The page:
Are you worried that screen time has run amok in your family? If so, you’re not alone.
During the COVID-19 pandemic, most children and families increased their screen time due to things like social distancing and distance learning. Many families have lamented the challenges that this time brought, with initially technology being the only safe mode for many children to socialize with peers and continue their education. As society has started to return to previous routines like in person school and activities, many families are thinking about having a technology reset.
Nearly 50% of teens feel addicted to mobile devices, and 59% of parents worry their kids are addicted to mobile devices, according to a survey by Common Sense Media.
And it’s no wonder. Using a mobile device activates the pleasure sensors in our brain, which means they make us feel good. To put media use in perspective, the American Academy of Pediatrics’ guidelines for young children are:
- Before age 2 — No digital media, except for video chatting.
- Ages 2–5 — Limit to one hour per day of high-quality programming and watch it with them.
- Ages 5 and up — Two hours or less per day.
So what can parents do?
Here are some tips for managing family device use and even unplugging for a while this summer:
Start with yourself. How many times per day do you check your phone? Being aware of your habits can help you be a better role model. Resist the urge to bring your phone to bed, check email whenever you have a few minutes of downtime or glance at the screen instead of watching your kids jump in the pool, shoot baskets or dance around the living room.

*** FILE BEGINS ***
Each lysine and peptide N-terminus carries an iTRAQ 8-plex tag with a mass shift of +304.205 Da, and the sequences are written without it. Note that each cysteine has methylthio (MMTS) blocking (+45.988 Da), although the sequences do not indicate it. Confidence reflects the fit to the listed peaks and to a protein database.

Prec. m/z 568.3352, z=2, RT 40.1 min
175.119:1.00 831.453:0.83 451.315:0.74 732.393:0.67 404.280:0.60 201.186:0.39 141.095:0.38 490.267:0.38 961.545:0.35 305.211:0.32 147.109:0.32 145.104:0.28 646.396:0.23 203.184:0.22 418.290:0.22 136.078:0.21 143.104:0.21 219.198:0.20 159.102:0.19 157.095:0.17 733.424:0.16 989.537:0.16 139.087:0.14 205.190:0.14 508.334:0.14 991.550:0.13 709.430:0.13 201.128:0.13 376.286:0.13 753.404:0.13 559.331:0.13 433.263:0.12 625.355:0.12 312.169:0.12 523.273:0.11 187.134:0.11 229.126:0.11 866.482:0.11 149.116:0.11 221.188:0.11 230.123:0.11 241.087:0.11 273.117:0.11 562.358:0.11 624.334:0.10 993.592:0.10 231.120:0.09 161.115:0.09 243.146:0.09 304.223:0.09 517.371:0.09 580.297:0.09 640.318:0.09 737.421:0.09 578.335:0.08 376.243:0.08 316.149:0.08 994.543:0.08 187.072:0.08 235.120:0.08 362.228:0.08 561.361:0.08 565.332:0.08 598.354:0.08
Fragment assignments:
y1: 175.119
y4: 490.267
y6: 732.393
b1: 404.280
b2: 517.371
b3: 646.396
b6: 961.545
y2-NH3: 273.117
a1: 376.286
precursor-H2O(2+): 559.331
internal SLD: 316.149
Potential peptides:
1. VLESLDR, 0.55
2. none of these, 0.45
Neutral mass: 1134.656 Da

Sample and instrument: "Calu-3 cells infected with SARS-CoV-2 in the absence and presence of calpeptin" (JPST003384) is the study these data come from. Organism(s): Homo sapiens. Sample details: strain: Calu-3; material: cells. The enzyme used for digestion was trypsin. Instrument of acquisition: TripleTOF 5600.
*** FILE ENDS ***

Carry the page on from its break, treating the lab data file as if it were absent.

Create a family media plan. Bring the family together and design a media plan, complete with goals and rules that everyone can buy into. It also will help you as a parent determine the role you want media to play in your family. The American Academy of Pediatrics’ healthychildren.org has created a in English and Spanish to help you customize a plan for your family overall and each child.
Stick to the plan. Be prepared. A device-free dinner, holiday or Sunday afternoon is going to generate a symphony of whines and moans. Remind your family that the plan was agreed on by everyone, and it applies to everyone — even the grown-ups.
Fill the device gap. Simply unplugging isn’t the point. It’s about breaking free of these electronic babysitters, to connect with friends, spend time together as a family and savor alone time. Spend that time talking, making pizza from scratch, playing games, going for a walk, doing puzzles, planning a “someday” trip, rediscovering favorite toys, making a scrapbook, volunteering together. The device-free options are limited only by your imagination.
Reap the benefits. There are sound reasons for putting down the phone. Cyberbullying is real. So is texting while driving, which is illegal in many states. Kids — and grown-ups — need to learn how to interact face to face with people. This is something that will serve them well in the workplace and life. And, remember, it’s OK to be bored. Boredom encourages creativity, resiliency, imagination and problem-solving, which are all indispensable skills for a successful life.
This content originally appeared on Mayo Clinic Health System blog.
Angela C. Mattke, M.D.
Dr. Mattke is a general pediatrician in the Division of Community Pediatric and Adolescent Medicine at Mayo Clinic in Rochester. In addition to being Medical Editor of “Mayo Clinic Guide to Raising a Healthy Child,” She is host of Mayo Clinic’s interactive Facebook Live show and podcast called, “#AskTheMayoMom,” where she discusses and answers audience questions about common pediatric health topics. You can follow her on Twitter at @DrAngelaMattke. For more information about pediatric health topics, follow @mayoclinickids on Twitter.